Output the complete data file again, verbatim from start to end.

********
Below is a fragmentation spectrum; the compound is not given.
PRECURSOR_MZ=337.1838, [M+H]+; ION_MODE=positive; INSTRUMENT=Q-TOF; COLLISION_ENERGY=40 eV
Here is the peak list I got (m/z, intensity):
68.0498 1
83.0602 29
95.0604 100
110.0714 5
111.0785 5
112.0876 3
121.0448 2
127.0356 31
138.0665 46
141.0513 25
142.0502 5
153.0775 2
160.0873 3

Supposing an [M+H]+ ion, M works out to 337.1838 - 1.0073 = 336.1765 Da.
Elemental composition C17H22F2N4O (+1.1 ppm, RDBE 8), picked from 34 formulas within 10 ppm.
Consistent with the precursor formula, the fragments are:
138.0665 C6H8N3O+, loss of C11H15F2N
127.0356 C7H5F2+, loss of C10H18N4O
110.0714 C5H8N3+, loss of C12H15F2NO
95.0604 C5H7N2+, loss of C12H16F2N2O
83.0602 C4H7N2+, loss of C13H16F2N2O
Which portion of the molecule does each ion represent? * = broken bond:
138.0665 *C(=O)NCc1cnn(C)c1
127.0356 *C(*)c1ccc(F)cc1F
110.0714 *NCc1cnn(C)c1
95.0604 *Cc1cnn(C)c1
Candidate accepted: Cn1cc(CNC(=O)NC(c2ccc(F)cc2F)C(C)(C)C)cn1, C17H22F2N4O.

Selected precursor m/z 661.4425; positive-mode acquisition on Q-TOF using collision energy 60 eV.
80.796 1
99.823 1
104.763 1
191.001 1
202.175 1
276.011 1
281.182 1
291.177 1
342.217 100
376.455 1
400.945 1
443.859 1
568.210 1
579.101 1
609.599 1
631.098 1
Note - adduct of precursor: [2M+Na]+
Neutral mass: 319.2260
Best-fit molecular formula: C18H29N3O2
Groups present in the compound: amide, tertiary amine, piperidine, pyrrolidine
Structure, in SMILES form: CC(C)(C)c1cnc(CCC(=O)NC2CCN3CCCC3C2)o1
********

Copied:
Below is a fragmentation spectrum; the compound is not given.
PRECURSOR_MZ=337.1838, [M+H]+; ION_MODE=positive; INSTRUMENT=Q-TOF; COLLISION_ENERGY=40 eV
Here is the peak list I got (m/z, intensity):
68.0498 1
83.0602 29
95.0604 100
110.0714 5
111.0785 5
112.0876 3
121.0448 2
127.0356 31
138.0665 46
141.0513 25
142.0502 5
153.0775 2
160.0873 3

Supposing an [M+H]+ ion, M works out to 337.1838 - 1.0073 = 336.1765 Da.
Elemental composition C17H22F2N4O (+1.1 ppm, RDBE 8), picked from 34 formulas within 10 ppm.
Consistent with the precursor formula, the fragments are:
138.0665 C6H8N3O+, loss of C11H15F2N
127.0356 C7H5F2+, loss of C10H18N4O
110.0714 C5H8N3+, loss of C12H15F2NO
95.0604 C5H7N2+, loss of C12H16F2N2O
83.0602 C4H7N2+, loss of C13H16F2N2O
Which portion of the molecule does each ion represent? * = broken bond:
138.0665 *C(=O)NCc1cnn(C)c1
127.0356 *C(*)c1ccc(F)cc1F
110.0714 *NCc1cnn(C)c1
95.0604 *Cc1cnn(C)c1
Candidate accepted: Cn1cc(CNC(=O)NC(c2ccc(F)cc2F)C(C)(C)C)cn1, C17H22F2N4O.

Selected precursor m/z 661.4425; positive-mode acquisition on Q-TOF using collision energy 60 eV.
80.796 1
99.823 1
104.763 1
191.001 1
202.175 1
276.011 1
281.182 1
291.177 1
342.217 100
376.455 1
400.945 1
443.859 1
568.210 1
579.101 1
609.599 1
631.098 1
Note - adduct of precursor: [2M+Na]+
Neutral mass: 319.2260
Best-fit molecular formula: C18H29N3O2
Groups present in the compound: amide, tertiary amine, piperidine, pyrrolidine
Structure, in SMILES form: CC(C)(C)c1cnc(CCC(=O)NC2CCN3CCCC3C2)o1